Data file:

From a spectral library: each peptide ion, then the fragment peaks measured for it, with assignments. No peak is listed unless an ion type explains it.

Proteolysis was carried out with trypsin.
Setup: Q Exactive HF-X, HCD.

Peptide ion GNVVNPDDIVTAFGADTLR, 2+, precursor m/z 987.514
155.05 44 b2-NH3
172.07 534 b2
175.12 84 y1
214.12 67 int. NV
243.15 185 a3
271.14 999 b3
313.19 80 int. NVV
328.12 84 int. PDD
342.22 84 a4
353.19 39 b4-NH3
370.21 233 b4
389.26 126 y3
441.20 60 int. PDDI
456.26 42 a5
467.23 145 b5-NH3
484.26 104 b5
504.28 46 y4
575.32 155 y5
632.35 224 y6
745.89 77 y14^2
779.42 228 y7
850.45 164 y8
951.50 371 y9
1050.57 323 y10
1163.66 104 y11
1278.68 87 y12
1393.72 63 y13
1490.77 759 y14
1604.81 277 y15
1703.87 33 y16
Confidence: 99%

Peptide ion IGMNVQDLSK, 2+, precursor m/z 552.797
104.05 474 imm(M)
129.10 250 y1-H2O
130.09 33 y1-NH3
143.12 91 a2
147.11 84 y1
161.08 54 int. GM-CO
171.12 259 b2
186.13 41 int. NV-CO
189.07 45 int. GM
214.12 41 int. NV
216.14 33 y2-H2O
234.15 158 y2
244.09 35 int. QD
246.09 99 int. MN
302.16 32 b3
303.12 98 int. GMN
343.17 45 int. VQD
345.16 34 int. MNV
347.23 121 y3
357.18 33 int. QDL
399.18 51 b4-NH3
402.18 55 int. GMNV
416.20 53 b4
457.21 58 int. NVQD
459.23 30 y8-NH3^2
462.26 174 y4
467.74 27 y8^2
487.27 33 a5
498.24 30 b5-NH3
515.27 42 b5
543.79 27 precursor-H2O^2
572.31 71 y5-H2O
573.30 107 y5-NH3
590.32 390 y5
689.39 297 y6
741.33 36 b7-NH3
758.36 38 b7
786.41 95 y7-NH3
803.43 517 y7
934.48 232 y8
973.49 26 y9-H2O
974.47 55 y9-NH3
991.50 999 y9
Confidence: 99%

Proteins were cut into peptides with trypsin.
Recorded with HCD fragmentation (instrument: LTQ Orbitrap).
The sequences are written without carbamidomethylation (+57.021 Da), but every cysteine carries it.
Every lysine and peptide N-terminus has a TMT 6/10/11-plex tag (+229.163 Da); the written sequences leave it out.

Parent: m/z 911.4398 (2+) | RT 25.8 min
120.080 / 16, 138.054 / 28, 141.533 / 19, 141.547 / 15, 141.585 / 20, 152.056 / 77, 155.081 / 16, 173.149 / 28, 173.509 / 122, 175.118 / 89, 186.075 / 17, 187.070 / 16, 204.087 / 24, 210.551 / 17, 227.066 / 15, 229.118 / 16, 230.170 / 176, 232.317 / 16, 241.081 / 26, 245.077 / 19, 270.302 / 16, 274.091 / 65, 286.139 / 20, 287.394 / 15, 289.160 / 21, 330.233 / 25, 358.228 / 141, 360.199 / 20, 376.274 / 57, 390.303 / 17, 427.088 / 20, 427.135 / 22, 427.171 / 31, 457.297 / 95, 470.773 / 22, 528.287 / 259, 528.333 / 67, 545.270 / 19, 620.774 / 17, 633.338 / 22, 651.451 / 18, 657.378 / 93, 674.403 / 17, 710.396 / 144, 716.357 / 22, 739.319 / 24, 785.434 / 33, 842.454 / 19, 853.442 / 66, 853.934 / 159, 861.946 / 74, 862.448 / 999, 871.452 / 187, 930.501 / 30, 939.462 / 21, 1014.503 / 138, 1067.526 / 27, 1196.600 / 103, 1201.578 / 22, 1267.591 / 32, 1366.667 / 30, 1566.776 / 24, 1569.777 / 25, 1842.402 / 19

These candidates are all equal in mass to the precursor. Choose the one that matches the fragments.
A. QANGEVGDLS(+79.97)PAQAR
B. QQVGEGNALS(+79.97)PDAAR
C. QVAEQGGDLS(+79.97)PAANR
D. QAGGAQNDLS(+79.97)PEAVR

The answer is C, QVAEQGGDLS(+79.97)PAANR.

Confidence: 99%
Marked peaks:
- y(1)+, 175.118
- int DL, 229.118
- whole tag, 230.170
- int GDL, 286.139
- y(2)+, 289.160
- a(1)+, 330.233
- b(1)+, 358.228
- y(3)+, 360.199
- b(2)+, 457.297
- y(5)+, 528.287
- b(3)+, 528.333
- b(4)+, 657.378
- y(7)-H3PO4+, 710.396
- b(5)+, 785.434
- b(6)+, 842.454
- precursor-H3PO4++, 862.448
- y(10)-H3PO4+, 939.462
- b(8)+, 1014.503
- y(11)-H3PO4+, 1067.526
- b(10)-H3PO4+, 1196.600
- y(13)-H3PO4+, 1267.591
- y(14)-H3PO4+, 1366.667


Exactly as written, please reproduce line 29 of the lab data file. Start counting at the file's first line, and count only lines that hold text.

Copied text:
1163.66 104 y11